#
# Maple can also do all of this. The package laylinalg can be used to do the row operations:
#
# with(laylinalg):
# G:=Matrix(3, 6, {(1, 1) = 3, (1, 2) = 10, (1, 3) = 20, (1, 4) = 1, (1, 5) = 0, (1, 6) = 0, (2, 1) = 20, (2, 2) = 9, (2, 3) = 17, (2, 4) = 0, (2, 5) = 1, (2, 6) = 0, (3, 1) = 9, (3, 2) = 4, (3, 3) = 17, (3, 4) = 0, (3, 5) = 0, (3, 6) = 1});
# solve(3*x=1,x) mod 26; # Answer = 9, so scale by 9 modulo 26
# G1:=scale(G,1,9) mod 26;
# solve(20+3*x=0,x) mod 26; # solve 20+3x=0 modulo 26, answer x=6.
# G2:=replace(G1,2,6,1) mod 26;
# G3:=replace(G2,3,17,1) mod 26;
# G4:=replace(G3,2,11,3) mod 26;
# G5:=replace(G4,1,6,3) mod 26;
G:=T1;G1:=scale(G,1,9) mod 26;
G2:=replace(G1,2,6,1) mod 26;
G3:=replace(G2,3,17,1) mod 26;
G4:=replace(G3,2,11,3) mod 26;
G5:=replace(G4,1,6,3) mod 26;
G6:=replace(G5,1,22,2) mod 26;
G7:=scale(G6,2,9) mod 26;
G8:=scale(G7,3,3) mod 26;
# G6:=replace(G5,1,22,2) mod 26;
# G7:=scale(G6,2,9) mod 26;
# G8:=scale(G7,3,3) mod 26;
G1:=scale(G,1,9) mod 26;
G2:=replace(G1,2,6,1) mod 26;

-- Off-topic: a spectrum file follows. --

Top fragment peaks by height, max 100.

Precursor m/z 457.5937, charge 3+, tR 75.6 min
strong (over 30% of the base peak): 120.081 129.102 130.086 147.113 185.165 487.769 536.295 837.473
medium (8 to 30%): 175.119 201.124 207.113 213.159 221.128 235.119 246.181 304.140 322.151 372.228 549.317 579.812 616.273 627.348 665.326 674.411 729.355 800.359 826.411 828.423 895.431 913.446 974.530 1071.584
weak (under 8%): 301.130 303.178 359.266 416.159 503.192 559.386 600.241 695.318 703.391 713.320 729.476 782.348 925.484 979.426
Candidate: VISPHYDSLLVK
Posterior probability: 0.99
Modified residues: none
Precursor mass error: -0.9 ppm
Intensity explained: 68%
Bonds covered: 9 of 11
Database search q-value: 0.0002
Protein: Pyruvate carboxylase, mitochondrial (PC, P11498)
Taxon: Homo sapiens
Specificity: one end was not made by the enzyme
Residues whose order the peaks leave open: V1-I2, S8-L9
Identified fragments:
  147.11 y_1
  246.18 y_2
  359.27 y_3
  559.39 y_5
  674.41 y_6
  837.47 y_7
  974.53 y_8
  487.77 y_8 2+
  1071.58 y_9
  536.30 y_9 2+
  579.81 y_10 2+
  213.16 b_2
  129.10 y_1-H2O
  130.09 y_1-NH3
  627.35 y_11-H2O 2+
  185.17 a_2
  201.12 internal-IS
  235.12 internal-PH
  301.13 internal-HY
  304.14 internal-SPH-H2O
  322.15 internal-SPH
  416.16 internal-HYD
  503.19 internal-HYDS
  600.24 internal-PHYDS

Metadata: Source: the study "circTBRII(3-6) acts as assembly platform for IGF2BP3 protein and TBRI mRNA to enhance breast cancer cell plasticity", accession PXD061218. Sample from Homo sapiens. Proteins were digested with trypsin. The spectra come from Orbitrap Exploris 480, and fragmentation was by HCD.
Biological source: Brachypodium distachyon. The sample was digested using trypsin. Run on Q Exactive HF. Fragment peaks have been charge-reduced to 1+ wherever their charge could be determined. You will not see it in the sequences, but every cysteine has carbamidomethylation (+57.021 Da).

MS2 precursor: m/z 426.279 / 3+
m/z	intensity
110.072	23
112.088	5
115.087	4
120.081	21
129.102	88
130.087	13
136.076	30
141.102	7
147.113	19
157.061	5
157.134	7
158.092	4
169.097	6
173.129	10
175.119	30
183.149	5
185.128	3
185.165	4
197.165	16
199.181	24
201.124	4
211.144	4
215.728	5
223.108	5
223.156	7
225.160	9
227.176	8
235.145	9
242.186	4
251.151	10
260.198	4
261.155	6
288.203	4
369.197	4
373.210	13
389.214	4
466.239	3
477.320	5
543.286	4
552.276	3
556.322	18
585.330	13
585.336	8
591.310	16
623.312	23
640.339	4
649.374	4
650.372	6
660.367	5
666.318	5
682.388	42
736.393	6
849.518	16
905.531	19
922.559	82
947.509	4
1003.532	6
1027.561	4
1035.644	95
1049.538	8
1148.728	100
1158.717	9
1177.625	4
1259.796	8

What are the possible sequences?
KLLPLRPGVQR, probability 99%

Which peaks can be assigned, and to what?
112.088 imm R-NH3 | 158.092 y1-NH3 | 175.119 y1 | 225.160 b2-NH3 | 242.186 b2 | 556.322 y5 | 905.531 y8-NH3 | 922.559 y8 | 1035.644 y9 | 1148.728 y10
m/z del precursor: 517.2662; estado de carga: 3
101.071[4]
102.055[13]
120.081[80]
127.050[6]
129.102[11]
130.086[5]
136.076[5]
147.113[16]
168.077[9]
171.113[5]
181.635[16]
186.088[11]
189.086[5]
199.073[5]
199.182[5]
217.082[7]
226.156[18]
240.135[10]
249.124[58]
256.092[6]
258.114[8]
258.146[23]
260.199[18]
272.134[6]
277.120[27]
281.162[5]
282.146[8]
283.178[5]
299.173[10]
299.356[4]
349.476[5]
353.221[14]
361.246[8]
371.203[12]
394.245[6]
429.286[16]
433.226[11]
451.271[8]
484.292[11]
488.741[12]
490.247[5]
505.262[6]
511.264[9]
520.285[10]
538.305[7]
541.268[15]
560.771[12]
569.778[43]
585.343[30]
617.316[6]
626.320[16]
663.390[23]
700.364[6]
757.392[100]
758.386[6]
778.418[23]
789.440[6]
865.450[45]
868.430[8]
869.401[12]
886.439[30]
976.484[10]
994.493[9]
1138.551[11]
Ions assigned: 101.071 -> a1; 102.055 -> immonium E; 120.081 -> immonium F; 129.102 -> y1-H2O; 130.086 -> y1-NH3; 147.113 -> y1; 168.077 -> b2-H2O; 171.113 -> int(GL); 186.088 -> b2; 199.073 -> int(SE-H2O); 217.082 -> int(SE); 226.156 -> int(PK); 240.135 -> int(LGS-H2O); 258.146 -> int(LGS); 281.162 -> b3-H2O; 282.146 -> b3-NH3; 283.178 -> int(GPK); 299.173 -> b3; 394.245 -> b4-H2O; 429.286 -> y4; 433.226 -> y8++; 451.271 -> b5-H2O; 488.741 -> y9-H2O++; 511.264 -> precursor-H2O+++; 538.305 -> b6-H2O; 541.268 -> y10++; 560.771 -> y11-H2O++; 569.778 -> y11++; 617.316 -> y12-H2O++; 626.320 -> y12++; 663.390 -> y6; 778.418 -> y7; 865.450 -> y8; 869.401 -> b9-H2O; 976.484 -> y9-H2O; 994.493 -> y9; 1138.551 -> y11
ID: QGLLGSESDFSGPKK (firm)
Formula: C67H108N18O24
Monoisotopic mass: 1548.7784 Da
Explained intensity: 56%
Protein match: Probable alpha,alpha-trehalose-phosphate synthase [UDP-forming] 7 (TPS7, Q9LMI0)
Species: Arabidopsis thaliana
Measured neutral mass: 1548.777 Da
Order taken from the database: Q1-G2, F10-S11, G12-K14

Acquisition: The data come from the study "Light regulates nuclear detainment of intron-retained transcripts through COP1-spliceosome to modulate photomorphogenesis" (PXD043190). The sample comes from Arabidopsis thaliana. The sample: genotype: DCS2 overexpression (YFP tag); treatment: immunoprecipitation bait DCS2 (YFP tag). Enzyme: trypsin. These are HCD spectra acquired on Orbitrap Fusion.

G3:=replace(G2,3,17,1) mod 26;
G4:=replace(G3,2,11,3) mod 26;
G5:=replace(G4,1,6,3) mod 26;
G6:=replace(G5,1,22,2) mod 26;
G7:=scale(G6,2,9) mod 26;
G8:=scale(G7,3,3) mod 26;
G1:=scale(G,1,9) mod 26;
G2:=replace(G1,2,6,1) mod 26;
G3:=replace(G2,3,17,1) mod 26;
G4:=replace(G3,2,11,3) mod 26;
G5:=replace(G4,1,6,3) mod 26;
G6:=replace(G5,1,22,2) mod 26;
G7:=scale(G6,2,9) mod 26;
G8:=scale(G7,3,3) mod 26;
G:=T1;G1:=scale(G,1,9) mod 26;
G2:=replace(G1,2,6,1) mod 26;
G3:=replace(G2,3,17,1) mod 26;
G4:=replace(G3,2,11,3) mod 26;
G5:=replace(G4,1,6,3) mod 26;
G6:=replace(G5,1,22,2) mod 26;
G7:=scale(G6,2,9) mod 26;
G8:=scale(G7,3,3) mod 26;
G:=T1;G1:=scale(G,1,9) mod 26;
G2:=replace(G1,2,6,1) mod 26;
G3:=replace(G2,3,17,1) mod 26;
G4:=replace(G3,2,11,3) mod 26;
G5:=replace(G4,1,6,3) mod 26;
G6:=replace(G5,1,22,2) mod 26;
G7:=scale(G6,2,9) mod 26;
G8:=scale(G7,3,3) mod 26;
#
# The command GaussianElimination( M ) mod n will reduce the matrix M to row echelon form while doing the arithmetic modulo n;. In 2015 maple, commands ReducedRowEchelonForm( M ) mod n and MatrixInverse( M ) mod n are implemented. Also, 1/M mod 26 prints the inverse of M, modulo 26, without the LinearAlgebra package being loaded.
GaussianElimination( M ) mod 26;
MatrixInverse( M ) mod 26;
# Problems to be Submitted:
# Problem 1.
# Compute the following modulo 26.
# (a)
# 17+24
# (b)
# 20 x 5
# (c)
7*Vector(3,[4,12,21])-3*Vector(3,[14,5,16]);
# 7*(Vector(3, {(1) = 4, (2) = 12, (3) = 21}))-3*(Vector(3, {(1) = 14, (2) = 5, (3) = 16}));
# (d)
Matrix( 3, 3, [[11,22,14],[7,9,21],[17,0,3]] ) . Matrix( 3, 3, [[3,10,20],[20,9,17],[9,4,17]] );